At TriMet, the committee process generally takes three or four years, Priester says. "We get together at the beginning of final design for the whole project, which is a year-long process. Then there are a couple years of construction, with art installation at the tail end," she says. "The people on the committee are our heroes because they're all volunteers and they're committed to the arts and their communities and making sure the work that goes in is of the highest quality."

MB Finnerty is the public art administrator for Phoenix's Valley Metro light rail system. Each city the rail line goes through contributed a percentage of funding for the project, as well as representatives to sit on the system's Regional Rail Arts Committee (RRAC). Community members and art professionals also served as committee members. "We divided the line into five sections and selected five artists to work with the architectural teams for each section," Finnerty says.

Together, the design team created a theme for their section and identified art opportunities at each station, such as designated sites for integrated artwork and stand-alone sculptural pieces. Following the same schedule as that laid out for the architects, the art proposals would go through an internal Valley Metro review for safety and maintenance, a review by the RRAC, then to a public meeting. Finnerty also made presentations on the art proposals to different city groups along the way.

Working with other agencies

Local agencies can guide artist selection and connect transit agency staff with art professionals and other resources. In his experience, Berliner has worked with both state and municipal art agencies. "In New Jersey, you have the State Council on the Arts (SCA), and we worked closely with the representative from the SCA, who helped guide us through artist selection," he says. "In Honolulu, they have a mayor's council on culture and the arts responsible for art on the island of Oahu."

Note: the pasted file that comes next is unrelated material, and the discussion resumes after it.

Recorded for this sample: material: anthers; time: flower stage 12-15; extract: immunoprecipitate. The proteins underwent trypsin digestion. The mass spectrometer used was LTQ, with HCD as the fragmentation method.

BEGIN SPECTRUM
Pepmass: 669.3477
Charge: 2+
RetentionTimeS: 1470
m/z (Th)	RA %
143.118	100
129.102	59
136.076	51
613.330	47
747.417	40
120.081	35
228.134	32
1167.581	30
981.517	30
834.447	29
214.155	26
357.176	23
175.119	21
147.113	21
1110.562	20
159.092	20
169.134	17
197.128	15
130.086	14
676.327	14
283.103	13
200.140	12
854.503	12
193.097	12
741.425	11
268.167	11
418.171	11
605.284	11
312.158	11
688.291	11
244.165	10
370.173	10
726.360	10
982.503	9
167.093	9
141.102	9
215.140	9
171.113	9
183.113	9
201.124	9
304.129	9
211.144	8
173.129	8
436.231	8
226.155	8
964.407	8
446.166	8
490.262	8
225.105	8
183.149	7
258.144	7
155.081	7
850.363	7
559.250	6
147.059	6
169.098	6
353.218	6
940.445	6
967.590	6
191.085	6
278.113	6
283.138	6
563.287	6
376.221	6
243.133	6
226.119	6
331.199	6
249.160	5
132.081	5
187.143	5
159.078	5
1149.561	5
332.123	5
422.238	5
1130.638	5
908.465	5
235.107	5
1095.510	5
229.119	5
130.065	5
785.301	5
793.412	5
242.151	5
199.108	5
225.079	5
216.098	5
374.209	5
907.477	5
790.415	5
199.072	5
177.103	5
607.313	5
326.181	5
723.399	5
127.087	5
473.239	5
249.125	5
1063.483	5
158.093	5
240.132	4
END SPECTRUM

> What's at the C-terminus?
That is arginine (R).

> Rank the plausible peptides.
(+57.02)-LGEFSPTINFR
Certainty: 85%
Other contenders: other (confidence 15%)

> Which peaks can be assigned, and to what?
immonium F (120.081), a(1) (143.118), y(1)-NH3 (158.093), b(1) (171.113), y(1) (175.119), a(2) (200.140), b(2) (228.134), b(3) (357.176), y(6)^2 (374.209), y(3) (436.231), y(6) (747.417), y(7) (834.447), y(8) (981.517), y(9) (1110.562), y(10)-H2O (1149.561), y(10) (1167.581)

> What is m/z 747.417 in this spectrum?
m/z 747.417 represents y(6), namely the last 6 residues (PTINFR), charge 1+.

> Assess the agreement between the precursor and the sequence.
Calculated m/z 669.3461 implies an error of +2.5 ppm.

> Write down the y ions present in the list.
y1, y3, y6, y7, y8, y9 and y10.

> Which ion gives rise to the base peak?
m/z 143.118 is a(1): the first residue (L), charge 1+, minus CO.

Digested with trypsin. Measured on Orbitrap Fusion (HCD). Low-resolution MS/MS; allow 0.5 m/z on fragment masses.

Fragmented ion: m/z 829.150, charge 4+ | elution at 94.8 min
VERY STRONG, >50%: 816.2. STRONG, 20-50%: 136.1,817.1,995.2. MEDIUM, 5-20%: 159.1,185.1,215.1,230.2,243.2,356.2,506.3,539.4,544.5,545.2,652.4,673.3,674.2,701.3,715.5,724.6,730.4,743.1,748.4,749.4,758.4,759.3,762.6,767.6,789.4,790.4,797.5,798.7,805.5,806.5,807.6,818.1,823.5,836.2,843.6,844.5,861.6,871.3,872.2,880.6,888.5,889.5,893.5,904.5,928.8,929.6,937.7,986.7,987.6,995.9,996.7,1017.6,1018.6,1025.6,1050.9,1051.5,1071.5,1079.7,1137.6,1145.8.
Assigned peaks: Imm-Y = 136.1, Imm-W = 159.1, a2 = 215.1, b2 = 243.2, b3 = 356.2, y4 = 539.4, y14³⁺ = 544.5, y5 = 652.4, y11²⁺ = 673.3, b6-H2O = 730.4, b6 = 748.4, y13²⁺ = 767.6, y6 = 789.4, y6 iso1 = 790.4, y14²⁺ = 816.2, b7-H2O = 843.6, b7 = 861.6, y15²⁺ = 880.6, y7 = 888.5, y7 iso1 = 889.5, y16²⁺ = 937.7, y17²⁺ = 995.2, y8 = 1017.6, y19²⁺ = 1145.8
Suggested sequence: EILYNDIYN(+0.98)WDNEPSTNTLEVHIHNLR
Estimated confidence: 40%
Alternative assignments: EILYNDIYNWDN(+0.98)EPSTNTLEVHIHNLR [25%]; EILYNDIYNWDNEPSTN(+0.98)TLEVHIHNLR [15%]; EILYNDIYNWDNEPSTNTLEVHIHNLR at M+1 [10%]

As L.A. Metro's Emsden sees it, the expertise of both transit and art professionals is needed to successfully plan and install public art. "We as staff know what works in the transit system and what doesn't, so we're the ones developing the appropriate materials and locations for artwork within our system," she says. "We have hundreds of art organizations here in L.A., so we engage them either as part of our art advisory groups or our artist selection panels. So, the selection is done entirely by peer review with community input, not by staff."

Thus, transit employees are able to identify materials, location, and engineering and maintainability standards, while local museum curators, nonprofit arts organization staff and working artists provide input, along with community members to guide the creative and interpretive role of the artworks.

For agencies with dedicated public art staff positions, communicating with other departments within the transit agency is important, according to Priester, who keeps in contact with designers, capital project staff, maintenance, landscape and operations staff. "It's been important for us to be embedded and understand all the concerns of other staff, especially with the safety and maintenance issues that are unique to transit," she explains.